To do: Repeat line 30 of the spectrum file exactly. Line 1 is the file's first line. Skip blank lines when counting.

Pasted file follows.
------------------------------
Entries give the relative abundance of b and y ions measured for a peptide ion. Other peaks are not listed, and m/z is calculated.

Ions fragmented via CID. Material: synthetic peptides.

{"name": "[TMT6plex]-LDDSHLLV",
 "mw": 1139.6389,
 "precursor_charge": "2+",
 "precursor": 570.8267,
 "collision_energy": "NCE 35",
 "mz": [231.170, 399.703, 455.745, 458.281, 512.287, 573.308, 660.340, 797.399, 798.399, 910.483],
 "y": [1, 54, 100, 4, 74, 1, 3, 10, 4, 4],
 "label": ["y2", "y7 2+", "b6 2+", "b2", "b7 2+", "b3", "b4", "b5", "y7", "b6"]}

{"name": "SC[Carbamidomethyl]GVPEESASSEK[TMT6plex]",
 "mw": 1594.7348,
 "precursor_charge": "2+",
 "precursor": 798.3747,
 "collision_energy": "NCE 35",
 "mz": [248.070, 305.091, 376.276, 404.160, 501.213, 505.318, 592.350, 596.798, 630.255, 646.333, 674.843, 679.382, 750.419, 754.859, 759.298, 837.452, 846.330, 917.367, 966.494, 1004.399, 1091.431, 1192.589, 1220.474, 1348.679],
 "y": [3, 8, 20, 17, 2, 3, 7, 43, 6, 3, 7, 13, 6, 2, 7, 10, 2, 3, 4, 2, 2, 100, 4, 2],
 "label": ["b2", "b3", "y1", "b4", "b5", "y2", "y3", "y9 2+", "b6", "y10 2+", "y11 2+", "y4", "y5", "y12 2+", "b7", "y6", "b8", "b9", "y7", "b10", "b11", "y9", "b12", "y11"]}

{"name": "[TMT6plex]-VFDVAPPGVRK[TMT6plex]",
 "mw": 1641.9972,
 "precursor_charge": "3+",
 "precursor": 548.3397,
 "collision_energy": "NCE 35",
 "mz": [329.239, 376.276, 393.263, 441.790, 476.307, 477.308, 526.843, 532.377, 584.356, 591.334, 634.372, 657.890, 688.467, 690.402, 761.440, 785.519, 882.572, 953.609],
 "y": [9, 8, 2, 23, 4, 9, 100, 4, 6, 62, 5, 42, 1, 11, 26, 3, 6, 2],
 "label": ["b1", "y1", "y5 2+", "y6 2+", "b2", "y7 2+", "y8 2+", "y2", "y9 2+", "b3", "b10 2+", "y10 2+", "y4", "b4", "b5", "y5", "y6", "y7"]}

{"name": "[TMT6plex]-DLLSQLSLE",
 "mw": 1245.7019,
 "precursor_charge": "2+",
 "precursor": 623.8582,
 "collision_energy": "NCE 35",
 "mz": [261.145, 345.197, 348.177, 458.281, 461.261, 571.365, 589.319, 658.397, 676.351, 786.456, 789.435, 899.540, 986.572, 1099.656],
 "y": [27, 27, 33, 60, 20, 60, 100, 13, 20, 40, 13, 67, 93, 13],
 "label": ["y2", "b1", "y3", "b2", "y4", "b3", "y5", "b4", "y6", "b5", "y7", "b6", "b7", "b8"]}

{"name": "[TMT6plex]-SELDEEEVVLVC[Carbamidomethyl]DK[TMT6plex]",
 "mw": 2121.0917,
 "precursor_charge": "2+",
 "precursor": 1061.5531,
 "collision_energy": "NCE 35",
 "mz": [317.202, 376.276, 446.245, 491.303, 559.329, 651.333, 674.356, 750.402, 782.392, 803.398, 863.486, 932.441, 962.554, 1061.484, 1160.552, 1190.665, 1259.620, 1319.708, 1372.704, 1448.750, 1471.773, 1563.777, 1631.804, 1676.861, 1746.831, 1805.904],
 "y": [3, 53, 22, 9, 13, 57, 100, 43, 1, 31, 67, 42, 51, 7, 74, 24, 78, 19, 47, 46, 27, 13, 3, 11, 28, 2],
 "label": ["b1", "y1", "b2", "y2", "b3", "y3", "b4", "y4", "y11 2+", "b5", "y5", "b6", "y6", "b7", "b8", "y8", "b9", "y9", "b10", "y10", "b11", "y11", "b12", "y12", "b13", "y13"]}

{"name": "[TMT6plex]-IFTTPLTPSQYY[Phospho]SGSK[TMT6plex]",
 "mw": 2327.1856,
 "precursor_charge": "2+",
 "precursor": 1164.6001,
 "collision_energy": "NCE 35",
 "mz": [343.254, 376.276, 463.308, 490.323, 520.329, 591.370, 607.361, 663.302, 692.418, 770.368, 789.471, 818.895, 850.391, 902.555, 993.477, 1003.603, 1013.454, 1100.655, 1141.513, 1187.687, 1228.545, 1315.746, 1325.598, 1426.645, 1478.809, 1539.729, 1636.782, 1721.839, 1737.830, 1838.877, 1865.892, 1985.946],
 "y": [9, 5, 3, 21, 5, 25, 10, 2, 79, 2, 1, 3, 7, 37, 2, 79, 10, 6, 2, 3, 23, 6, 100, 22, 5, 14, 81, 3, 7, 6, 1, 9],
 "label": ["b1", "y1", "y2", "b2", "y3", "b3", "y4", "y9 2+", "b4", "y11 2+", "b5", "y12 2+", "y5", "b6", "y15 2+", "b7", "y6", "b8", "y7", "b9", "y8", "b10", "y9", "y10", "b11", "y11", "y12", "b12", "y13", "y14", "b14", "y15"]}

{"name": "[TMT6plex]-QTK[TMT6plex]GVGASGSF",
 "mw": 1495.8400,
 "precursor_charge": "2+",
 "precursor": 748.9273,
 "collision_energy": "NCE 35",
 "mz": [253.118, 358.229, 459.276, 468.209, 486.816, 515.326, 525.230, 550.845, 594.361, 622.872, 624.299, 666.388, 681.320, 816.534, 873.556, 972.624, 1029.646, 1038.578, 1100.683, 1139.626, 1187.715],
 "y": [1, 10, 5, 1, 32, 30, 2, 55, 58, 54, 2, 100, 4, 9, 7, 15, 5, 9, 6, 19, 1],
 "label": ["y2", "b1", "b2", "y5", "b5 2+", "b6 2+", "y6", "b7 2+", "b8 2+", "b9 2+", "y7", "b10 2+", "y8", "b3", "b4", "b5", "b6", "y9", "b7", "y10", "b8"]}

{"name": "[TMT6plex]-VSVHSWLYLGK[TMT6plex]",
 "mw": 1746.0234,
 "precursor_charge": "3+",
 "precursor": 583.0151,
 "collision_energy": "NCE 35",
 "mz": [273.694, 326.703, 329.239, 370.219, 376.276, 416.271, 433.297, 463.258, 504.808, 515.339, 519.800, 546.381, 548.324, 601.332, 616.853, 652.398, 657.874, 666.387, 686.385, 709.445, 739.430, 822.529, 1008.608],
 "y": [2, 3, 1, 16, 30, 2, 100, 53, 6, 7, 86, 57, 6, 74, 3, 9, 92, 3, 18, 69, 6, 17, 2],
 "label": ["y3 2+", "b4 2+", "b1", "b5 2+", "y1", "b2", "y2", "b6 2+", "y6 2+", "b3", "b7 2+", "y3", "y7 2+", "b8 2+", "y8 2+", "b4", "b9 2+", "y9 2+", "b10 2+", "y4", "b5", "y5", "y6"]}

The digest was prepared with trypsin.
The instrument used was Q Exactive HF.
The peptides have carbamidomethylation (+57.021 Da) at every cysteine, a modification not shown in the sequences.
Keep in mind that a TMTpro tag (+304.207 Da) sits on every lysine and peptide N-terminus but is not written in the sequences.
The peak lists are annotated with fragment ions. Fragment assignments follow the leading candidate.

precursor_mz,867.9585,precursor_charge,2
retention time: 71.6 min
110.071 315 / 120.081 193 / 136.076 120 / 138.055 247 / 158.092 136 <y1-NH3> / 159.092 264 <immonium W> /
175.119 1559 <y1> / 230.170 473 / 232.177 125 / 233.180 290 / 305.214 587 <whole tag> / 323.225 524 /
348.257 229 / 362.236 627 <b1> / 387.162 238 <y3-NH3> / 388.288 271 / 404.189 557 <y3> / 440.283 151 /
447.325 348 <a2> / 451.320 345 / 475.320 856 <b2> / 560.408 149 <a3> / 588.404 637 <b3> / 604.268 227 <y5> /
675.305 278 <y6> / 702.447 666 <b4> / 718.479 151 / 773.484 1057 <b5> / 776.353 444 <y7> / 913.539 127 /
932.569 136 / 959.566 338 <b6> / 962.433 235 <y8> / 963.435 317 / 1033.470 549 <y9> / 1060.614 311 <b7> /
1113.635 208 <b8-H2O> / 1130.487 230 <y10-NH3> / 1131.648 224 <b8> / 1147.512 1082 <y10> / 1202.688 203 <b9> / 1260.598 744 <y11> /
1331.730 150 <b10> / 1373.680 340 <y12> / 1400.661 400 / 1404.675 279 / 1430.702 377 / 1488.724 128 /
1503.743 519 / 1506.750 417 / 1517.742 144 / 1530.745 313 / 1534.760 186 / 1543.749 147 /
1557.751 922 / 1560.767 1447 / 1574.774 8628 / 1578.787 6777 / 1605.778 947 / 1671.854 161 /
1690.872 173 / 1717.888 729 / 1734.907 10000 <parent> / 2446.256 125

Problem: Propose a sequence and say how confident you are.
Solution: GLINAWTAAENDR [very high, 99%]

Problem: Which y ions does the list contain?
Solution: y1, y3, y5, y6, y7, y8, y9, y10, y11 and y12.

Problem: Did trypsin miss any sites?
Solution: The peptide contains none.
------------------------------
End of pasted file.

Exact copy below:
 "precursor": 623.8582,